Michigan bans hand sanitizer brand after showing insufficient alcohol levels

According to a press release from Michigan State, Vlank + PUR hand sanitizer should no longer be used, removed immediately from store shelves and no longer offered for sale.

The Michigan Department of Agriculture and Rural Development issued orders for “sat-use” and “stop-removal” on Friday, after testing on September 11 against the hand sanitizer brand revealed that the products did not meet state standards.

“Hand sanitizers have become one of the important tools to prevent COVID-19,” said Craig VanBuren, director of the laboratory division of MDEG. “They must have a minimum of 70 percent isopropyl alcohol or 60 percent ethyl alcohol to be considered effective.”

Despite being labeled as 70% ethyl alcohol, the test found that it contained less than 60% alcohol. MDARD is testing various hand sanitizer brands to ensure that they meet state standards.

State officials said that Vlank + PUR hand sanitizer should not be used or sold.

Vlanc + Piür Hand Sanitizer

State officials said that Vlank + PUR hand sanitizer should not be used or sold.

The orders are effective immediately, meaning that no Vellak + Pier Hand Sanitizer can be sold Friday and later in Michigan. They should be returned to their place of purchase or disposed of properly.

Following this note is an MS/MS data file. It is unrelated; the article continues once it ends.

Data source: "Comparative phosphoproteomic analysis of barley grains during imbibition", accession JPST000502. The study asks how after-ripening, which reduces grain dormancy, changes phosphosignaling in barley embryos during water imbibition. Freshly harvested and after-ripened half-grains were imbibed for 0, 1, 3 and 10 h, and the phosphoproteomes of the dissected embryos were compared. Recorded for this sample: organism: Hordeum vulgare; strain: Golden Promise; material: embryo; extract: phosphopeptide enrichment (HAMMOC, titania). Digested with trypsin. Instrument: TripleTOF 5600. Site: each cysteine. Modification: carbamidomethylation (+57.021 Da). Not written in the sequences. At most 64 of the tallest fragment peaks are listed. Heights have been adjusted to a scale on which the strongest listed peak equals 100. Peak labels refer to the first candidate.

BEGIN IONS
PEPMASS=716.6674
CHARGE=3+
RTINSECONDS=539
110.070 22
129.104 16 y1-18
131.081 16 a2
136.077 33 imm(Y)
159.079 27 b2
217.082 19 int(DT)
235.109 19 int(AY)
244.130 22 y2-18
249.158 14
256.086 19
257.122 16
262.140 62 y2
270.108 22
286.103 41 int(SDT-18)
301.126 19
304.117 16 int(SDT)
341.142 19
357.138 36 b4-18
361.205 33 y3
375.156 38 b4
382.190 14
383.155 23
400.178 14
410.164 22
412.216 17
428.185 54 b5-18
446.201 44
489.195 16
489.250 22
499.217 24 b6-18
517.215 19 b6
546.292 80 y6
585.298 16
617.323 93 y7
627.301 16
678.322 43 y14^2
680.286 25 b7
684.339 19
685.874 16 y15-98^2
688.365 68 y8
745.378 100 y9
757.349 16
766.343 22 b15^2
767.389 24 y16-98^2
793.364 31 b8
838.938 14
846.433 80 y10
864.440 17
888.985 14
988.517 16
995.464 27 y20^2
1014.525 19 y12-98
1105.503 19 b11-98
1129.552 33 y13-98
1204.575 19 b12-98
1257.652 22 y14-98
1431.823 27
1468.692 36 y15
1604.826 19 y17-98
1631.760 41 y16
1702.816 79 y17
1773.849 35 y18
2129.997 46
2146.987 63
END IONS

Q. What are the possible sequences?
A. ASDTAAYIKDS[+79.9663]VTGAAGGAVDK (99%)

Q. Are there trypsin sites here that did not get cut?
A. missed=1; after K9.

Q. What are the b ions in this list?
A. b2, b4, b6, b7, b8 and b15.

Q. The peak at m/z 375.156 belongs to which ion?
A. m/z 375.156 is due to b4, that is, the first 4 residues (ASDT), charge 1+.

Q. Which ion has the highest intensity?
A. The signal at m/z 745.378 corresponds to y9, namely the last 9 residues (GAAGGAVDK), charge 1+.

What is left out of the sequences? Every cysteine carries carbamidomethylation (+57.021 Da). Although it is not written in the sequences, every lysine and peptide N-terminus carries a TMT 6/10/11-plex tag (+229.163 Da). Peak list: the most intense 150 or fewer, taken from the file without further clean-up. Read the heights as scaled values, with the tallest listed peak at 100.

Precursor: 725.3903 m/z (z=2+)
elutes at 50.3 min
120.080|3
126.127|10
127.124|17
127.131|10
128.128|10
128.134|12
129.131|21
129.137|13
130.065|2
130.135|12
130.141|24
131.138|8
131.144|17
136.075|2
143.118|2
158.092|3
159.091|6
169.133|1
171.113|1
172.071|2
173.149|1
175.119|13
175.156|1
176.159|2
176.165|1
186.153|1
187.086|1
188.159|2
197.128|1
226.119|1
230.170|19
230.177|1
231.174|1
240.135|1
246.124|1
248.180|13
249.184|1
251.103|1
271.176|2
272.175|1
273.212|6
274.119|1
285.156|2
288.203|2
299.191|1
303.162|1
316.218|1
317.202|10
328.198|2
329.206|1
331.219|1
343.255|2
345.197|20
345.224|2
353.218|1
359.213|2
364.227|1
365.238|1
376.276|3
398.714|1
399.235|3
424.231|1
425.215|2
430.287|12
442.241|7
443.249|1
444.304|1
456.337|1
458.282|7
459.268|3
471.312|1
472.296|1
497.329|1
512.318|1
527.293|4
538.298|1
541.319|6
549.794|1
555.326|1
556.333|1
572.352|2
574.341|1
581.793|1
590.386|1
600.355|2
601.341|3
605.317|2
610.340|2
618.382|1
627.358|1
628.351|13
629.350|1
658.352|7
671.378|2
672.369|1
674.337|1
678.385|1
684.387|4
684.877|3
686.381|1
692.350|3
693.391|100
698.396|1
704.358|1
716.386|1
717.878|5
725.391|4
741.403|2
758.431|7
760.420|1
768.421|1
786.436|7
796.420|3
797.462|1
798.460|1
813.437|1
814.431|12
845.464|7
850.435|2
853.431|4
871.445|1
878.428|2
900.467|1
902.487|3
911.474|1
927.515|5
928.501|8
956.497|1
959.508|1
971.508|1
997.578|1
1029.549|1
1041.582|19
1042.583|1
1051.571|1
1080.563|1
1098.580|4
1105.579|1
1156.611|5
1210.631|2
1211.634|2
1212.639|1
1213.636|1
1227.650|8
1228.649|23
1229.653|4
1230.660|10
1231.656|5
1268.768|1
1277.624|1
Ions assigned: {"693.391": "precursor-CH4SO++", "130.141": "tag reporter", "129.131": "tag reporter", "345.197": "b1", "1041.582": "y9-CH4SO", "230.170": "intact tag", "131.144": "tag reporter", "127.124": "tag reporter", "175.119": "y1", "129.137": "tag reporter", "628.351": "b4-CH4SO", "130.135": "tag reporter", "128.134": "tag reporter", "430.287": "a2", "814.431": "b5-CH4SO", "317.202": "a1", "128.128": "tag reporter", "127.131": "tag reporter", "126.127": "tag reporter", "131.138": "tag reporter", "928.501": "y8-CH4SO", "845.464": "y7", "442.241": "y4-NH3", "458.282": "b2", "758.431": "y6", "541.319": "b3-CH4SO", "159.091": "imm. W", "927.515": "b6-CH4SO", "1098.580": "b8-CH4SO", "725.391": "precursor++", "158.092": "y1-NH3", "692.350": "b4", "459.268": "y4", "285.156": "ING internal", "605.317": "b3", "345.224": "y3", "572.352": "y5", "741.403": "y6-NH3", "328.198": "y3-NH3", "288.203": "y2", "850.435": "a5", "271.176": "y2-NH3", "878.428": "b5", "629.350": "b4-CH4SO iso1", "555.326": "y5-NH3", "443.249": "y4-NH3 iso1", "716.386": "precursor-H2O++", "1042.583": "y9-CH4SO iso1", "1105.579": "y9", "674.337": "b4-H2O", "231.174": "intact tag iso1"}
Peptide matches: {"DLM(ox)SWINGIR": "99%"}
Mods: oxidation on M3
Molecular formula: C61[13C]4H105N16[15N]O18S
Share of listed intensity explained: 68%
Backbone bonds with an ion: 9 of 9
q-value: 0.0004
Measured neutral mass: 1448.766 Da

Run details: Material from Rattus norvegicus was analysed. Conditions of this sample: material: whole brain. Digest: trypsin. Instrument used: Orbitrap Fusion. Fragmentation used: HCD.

People who are using the brand should monitor their health and undergo testing for COVID-19 if symptoms develop, state news release Dr. Jong Khaldun, chief medical executive and chief deputy for health, said.

COVID-19 preview tips

In addition to regularly washing hands and touching their faces, officials recommend practicing social disturbances, believing that anyone can carry the virus.

Health officials say that if possible, you should be at least 6 feet away from others and work from home.

Use disinfected wipes or disinfectant spray cleaners on frequently touched surfaces in your home (door handles, taps, countertops) and carry hand sanitizers with you when visiting places like the store.

Michigan Gov. Gechen Whitmer has also issued executive orders requiring people to cover their faces and noses in public indoor and crowded outdoor spaces. See the explanation of what this means here.

Additional information is available at Michigan.OV/Coronavirus and CDC.OV/Coronavirus.

For more data on COVID-19 in Michigan, visit https://www.mlive.com/coronavirus/data/.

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